More and more, science is finding that teeny tiny creatures living in your gut are there for a definite purpose. Known as your microbiome, about 100 trillion of these cells populate your body, particularly your intestines and other parts of your digestive system.

In fact, 90 percent of the genetic material in your body is not yours, but rather that of bacteria, fungi, viruses and other microorganisms that compose your microflora.

True, some of these bacteria can make you sick; for example, the National Institute of Allergy & Infectious Diseases recently found Crohn’s Disease may be caused by immune responses to certain gut microbiota.

But the majority are good, and they work together as helpmates to aid your digestive system and keep you well. Beneficial bacteria, better known as probiotics, along with a host of other microorganisms, are so crucial to your health that researchers have compared them to “a newly recognized organ.” For example, we now know that your microflora influence your:

  • Genetic expression
  • Immune system
  • Brain development, mental health, and memory
  • Weight, and
  • Risk of numerous chronic and acute diseases, from diabetes to cancer

According to the featured article in Time Magazine:1

“Our surprisingly complex internal ecology has been a hot topic in medicine lately. Initiatives such as the Human Microbiome Project2, an extension of the Human Genome Project, have been working tirelessly to probe potential links between the human microbiota and human health, and to construct strategies for manipulating the bacteria so that they work with us rather than against us.

…They’ve been linked to a range of nasty conditions, including obesity, arthritis, and high cholesterol. Now, two newer areas of research are pushing the field even further, looking at the possible gut bug link to a pair of very different conditions: autism and irritable bowel disease.”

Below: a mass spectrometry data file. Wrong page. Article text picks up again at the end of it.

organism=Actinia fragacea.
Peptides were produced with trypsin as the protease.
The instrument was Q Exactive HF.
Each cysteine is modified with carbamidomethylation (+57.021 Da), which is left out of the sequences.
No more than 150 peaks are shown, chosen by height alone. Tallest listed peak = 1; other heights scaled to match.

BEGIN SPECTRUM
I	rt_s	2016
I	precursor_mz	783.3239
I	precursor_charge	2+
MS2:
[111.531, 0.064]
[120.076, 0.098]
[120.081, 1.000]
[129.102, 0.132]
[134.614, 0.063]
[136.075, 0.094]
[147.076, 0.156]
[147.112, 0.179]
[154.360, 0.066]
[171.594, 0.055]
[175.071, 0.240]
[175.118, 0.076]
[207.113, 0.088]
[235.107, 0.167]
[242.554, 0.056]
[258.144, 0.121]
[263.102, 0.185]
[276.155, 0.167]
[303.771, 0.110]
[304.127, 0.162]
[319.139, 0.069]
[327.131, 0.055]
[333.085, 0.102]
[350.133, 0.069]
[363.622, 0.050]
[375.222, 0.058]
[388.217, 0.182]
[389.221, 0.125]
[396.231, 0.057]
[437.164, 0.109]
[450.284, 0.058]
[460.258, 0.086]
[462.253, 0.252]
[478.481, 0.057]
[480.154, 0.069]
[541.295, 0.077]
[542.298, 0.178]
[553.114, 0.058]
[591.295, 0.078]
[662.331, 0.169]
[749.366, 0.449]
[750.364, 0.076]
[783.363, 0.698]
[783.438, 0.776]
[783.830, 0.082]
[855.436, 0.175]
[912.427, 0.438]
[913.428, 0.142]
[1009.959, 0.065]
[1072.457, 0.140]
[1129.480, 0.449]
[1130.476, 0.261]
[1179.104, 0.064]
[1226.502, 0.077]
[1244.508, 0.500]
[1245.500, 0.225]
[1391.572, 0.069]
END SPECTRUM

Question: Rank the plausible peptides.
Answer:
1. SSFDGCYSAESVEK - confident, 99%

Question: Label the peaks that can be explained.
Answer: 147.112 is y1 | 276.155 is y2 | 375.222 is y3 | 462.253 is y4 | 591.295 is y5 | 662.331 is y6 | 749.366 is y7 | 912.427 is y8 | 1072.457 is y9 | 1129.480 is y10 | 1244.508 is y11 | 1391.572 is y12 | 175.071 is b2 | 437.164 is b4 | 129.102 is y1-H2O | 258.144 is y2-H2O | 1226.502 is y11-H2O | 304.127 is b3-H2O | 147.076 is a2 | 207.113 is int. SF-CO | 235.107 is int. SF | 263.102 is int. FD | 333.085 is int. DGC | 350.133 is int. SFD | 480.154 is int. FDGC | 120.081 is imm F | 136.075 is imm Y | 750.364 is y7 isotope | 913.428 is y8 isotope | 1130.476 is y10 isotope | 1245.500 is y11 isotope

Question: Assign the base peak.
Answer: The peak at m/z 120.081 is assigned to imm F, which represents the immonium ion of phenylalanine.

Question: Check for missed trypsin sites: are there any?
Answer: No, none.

Read More at:

Mercola.com

http://articles.mercola.com/sites/articles/archive/2013/01/02/digestive-system-gut-flora.aspx?e_cid=20130102_DNL_art_1

Optimizing Your Gut Flora is Crucial for Good Health

There may be far more complexity to this picture than what we’re currently seeing. However, the finding is an intriguing one, and may lead to all sorts of new discoveries about how your body works to maintain optimal health. One thing is becoming quite evident however, and that is the importance of optimizing your intestinal flora.

Unfortunately, many are still unaware of the fact that the micro-organisms living in their digestive tracts form a very important “inner ecosystem” that influences countless aspects of health. More specifically, the type and quantity of organisms in your gut interact with your body in ways that can either prevent or encourage the development of many diseases, including mental health problems. This becomes easier to understand once you know that:

  1. About 80 percent of your immune system is located in your gut, and
  2. Your gut quite literally functions as your second brain, as it is created of the same tissue. During fetal development, one part turns into your central nervous system while the other develops into your enteric nervous system. These two systems are connected via the vagus nerve, the tenth cranial nerve that runs from your brain stem down to your abdomen

So truly, your gut flora influences both physiology and psychology. As explained by Dr. Natasha Campbell-McBride (below), a medical doctor with a postgraduate degree in neurology, toxicity in your gut can flow throughout your body and into your brain, where it can cause symptoms of autism, ADHD, dyslexia, dyspraxia, depression, schizophrenia and other mental disorders. She believes the epidemic of autism and other learning disorders originate in the gut, and manifest as a condition known as Gut and Psychology Syndrome (GAPS).

GAPS can also stand for Gut and Physiology Syndrome, which is the title of her second book, which is currently being written. In both cases, the treatment is identical—”heal and seal” your gut, and continually feed it beneficial bacteria to maintain the ideal ratio of good and bad bacteria.

Advertisements